• Simplifies words by replacing difficult sounds with easier ones or by deleting difficult sounds (although all children do this, the child with apraxia of speech does so more often)
  • May have problems eating

Some signs of an older child may be:
  • Makes inconsistent sound errors that are not the result of immaturity
  • Can understand language much better than he or she can talk
  • Has difficulty imitating speech, but imitated speech is more clear than spontaneous speech
  • May appear to be groping when attempting to produce sounds or to coordinate the lips, tongue, and jaw for purposeful movement
  • Has more difficulty saying longer words or phrases clearly than shorter ones
  • Appears to have more difficulty when anxious
  • Is hard to understand, especially for an unfamiliar listener
  • Sounds choppy, monotonous, or stresses the wrong syllable or word

Potential Other problems:
  • Delayed language development
  • Other expressive language problems like word order confusions and word recall
  • Difficulties with fine motor movement/coordination
  • Over sensitive (hypersensitive) or under sensitive (hyposensitive) in their mouths (i.e., may not like toothbrushing or crunchy foods, may stuff food in mouth before initiating chewing).
  • Children with CAS or other speech problems may have problems when learning read, spell, and write.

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15 May 2017


Social Skills are highly subjective from one social group to the next, and from one culture to the next. However, as a society, we can easily identify those people as having good or bad social skills. Many people learn by example of what is meant by being “socially intelligent”, while others of us are wired in such a way that social language isn’t second nature. Poor social skills are easily identifiable, but the definition and description of social language is rather vague. We often hear social skills as having good turn-taking skills, good eye contact, recognizing emotions, reading non-verbal cues, topic maintenance, etc. All of these descriptions are accurate, but they lack attention to a larger concept; that is, “ sharing space with others effectively, or adapting to others effectively across contexts”. (Winner, 2007) Many children, may excel in the areas of academia, but struggle to find friends and to keep them. We must also remember that a person cannot succeed on having average to above-average intelligence alone, but must be able to relate to a variety of people across a variety of contexts.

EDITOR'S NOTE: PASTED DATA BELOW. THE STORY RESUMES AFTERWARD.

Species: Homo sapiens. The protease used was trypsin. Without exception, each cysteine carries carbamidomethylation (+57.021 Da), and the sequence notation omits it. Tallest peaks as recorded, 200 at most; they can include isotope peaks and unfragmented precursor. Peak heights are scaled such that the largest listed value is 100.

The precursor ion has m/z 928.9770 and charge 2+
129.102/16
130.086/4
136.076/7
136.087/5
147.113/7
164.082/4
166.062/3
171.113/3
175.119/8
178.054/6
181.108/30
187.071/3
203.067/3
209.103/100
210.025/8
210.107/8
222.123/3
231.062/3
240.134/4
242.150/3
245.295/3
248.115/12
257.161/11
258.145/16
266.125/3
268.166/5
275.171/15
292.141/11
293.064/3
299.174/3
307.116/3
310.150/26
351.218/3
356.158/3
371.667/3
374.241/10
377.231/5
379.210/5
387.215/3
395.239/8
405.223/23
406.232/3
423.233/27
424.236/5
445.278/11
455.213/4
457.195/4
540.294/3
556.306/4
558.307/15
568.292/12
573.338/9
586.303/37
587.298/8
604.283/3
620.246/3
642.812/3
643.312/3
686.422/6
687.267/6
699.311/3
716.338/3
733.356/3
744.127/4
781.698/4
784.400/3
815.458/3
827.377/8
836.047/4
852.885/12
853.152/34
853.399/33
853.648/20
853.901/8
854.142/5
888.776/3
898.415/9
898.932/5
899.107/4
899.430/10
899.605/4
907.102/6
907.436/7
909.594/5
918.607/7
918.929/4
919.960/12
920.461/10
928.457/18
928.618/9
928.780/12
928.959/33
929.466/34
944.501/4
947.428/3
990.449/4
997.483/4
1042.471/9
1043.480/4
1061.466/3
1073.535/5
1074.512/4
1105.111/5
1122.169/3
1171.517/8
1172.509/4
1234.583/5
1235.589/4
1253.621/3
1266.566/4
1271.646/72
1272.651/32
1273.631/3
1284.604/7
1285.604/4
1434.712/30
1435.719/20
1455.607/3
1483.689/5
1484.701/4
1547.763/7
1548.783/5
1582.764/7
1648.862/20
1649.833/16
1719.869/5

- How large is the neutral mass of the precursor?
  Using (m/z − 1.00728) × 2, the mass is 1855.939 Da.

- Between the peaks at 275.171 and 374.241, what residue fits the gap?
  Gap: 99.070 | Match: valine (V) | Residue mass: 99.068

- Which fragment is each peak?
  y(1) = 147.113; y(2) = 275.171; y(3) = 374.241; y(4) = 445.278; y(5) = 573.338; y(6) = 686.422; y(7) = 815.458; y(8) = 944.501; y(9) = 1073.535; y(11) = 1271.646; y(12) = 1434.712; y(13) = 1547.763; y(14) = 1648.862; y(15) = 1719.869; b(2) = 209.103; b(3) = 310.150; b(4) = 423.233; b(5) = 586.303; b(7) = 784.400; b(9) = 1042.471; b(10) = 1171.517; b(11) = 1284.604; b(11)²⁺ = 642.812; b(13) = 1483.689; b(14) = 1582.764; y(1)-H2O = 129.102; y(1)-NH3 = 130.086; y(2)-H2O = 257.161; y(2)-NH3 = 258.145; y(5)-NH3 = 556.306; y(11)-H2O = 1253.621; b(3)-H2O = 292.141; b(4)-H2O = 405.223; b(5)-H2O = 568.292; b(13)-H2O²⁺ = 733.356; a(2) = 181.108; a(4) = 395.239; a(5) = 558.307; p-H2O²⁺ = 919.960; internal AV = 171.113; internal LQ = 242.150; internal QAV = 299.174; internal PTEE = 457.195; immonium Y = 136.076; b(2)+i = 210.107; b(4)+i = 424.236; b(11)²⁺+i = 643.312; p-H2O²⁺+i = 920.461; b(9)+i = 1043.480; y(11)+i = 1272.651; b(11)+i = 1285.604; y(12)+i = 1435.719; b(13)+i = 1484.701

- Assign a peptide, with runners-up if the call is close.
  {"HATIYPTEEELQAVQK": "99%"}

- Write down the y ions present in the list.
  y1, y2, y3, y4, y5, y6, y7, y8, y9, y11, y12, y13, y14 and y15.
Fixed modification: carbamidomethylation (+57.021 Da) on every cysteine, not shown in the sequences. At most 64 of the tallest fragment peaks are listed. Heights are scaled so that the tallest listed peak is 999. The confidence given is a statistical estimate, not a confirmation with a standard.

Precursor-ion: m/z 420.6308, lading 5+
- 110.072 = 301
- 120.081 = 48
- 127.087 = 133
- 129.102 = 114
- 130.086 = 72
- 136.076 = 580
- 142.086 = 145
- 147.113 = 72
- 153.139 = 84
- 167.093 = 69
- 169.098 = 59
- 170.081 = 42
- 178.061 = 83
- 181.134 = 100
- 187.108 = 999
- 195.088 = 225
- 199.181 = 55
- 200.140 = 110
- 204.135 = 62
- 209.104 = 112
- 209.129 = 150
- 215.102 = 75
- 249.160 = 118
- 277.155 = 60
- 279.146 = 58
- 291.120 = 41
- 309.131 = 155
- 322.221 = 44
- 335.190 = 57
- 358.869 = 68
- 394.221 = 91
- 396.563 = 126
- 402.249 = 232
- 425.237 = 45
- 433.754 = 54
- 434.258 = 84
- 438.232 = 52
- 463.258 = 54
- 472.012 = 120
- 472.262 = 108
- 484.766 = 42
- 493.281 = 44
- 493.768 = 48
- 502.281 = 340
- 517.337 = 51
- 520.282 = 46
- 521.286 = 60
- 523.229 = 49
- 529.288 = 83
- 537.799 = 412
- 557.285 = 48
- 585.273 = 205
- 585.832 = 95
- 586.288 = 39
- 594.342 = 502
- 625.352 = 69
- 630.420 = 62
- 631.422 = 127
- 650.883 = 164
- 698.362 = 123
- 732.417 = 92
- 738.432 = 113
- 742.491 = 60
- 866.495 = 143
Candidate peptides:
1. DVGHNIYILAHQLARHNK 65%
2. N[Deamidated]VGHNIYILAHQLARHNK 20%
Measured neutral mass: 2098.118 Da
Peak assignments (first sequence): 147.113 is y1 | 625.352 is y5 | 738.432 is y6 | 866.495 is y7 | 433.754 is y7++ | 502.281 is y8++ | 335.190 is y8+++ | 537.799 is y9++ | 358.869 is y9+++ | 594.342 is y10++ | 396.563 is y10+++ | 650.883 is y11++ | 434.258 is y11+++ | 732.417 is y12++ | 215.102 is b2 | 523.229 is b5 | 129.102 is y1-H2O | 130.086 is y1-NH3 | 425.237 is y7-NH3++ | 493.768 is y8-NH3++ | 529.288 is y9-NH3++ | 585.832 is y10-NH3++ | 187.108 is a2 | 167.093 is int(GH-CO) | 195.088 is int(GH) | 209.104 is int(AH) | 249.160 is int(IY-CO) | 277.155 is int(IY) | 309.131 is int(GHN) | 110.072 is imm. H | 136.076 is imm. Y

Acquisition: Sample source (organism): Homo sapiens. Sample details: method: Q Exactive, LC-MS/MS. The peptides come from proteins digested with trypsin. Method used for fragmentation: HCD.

What are some signs of having a social language delay?
  • Inability or difficulty taking the perspective of others
  • May have limited spoken language skills (but not necessarily)
  • Language is generally used to tell people what they want rather than sharing observations of
  • Difficulty with abstract language
  • Intelligence ranges from significantly below to significantly above average
  • Anxiety
  • Sometimes limited acknowledgment of those around them
  • Sensory Challenges
  • Difficulty with transitioning tasks
  • Socializing isn’t a motivation
  • Limited abstract reasoning skills
  • Poor handwriting skills
  • Difficulty organizing
  • “no filter” in their speech
  • Seen as having “behavioral problems” or “emotionally disturbed”